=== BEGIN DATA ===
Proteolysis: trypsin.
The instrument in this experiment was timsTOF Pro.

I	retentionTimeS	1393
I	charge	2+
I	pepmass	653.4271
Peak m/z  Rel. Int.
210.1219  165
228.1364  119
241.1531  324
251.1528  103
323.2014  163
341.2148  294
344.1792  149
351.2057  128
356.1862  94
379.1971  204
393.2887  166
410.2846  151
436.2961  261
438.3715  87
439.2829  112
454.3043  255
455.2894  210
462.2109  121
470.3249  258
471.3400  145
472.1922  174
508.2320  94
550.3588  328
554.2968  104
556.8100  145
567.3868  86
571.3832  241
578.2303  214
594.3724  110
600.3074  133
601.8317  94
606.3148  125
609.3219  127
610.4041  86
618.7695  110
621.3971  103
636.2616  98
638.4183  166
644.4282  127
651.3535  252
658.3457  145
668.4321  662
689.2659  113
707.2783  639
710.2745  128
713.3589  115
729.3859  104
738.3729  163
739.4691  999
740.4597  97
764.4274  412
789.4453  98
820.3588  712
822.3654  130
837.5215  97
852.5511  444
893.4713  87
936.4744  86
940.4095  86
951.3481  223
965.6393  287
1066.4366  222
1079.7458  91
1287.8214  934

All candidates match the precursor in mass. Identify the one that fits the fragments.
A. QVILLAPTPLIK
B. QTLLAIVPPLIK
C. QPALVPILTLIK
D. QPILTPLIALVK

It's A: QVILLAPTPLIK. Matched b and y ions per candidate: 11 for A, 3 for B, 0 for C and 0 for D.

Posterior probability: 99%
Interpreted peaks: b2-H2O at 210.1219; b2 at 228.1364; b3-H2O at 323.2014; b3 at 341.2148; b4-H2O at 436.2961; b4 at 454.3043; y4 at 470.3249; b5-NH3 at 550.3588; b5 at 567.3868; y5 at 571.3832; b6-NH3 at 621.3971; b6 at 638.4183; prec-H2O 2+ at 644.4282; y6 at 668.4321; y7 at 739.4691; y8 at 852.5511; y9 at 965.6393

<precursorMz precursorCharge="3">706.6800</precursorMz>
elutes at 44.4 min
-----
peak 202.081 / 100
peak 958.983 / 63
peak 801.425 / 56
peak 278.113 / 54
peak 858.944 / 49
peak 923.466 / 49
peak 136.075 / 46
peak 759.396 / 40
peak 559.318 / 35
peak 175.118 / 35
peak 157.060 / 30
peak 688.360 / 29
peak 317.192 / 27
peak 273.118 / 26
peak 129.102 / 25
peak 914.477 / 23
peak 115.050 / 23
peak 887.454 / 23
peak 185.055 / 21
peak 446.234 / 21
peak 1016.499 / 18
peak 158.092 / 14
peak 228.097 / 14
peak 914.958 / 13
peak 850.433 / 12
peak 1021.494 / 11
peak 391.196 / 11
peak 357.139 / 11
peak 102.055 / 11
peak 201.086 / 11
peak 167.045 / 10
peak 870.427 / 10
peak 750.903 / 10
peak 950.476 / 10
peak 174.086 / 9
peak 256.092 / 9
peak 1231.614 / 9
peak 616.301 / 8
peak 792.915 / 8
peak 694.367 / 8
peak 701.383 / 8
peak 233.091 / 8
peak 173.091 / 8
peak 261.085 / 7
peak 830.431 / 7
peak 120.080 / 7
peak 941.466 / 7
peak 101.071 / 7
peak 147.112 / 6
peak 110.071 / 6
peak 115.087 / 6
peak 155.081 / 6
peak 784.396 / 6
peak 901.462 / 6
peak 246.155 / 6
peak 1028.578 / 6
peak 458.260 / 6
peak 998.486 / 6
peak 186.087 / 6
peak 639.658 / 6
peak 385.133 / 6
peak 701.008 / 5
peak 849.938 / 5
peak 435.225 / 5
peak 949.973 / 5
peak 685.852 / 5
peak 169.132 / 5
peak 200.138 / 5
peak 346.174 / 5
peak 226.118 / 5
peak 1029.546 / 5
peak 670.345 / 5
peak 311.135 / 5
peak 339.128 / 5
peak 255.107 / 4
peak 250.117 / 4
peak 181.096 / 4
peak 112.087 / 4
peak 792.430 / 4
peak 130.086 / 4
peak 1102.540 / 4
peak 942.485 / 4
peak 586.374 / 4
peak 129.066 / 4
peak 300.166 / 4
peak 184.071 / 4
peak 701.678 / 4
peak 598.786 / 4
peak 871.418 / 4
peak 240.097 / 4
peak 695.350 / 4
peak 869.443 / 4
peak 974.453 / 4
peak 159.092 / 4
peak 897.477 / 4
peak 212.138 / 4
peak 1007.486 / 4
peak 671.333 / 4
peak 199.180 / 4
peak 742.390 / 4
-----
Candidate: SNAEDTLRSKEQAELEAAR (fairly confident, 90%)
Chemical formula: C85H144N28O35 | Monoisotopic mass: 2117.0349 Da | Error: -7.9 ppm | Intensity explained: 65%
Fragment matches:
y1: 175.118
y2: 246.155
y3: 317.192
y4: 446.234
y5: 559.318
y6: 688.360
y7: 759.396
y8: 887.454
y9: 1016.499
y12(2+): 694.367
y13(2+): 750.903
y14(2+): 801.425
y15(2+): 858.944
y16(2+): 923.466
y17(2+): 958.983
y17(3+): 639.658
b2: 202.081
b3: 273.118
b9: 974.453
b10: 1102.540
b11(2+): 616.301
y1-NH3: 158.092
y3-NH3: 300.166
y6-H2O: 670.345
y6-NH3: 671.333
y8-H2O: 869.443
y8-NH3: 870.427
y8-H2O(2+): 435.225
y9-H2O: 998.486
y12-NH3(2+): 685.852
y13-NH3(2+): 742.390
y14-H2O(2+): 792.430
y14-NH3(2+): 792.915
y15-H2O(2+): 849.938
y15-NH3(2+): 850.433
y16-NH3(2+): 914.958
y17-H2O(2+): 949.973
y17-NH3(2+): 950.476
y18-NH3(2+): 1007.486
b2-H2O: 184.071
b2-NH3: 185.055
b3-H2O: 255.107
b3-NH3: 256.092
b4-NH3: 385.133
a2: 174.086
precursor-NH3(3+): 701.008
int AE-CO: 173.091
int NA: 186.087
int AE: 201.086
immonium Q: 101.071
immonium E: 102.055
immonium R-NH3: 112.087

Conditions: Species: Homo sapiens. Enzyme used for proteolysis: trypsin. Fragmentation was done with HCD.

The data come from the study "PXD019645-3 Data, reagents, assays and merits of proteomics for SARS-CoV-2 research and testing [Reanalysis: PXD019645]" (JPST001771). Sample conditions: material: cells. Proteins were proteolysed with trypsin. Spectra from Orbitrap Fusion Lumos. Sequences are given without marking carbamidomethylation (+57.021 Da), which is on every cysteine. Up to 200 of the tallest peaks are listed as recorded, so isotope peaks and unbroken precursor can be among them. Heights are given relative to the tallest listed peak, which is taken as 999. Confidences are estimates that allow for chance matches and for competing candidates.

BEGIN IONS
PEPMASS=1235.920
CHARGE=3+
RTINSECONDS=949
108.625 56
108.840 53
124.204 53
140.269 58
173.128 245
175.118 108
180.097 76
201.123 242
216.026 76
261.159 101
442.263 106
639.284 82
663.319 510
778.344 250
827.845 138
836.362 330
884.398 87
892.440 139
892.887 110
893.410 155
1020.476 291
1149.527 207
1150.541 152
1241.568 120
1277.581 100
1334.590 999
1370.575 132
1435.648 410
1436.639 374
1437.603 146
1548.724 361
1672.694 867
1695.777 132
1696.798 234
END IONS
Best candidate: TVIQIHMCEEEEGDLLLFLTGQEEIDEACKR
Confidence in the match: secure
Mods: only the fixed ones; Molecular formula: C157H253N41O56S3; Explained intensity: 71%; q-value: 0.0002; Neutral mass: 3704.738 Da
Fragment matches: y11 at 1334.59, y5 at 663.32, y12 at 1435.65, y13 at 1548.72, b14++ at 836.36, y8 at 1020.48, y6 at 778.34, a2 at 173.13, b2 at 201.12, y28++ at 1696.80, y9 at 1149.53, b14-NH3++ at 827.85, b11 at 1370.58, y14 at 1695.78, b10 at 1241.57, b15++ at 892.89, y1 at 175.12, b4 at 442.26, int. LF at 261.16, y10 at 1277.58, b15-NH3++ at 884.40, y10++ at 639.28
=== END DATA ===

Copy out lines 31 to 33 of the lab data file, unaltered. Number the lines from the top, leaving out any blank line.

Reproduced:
556.8100  145
567.3868  86
571.3832  241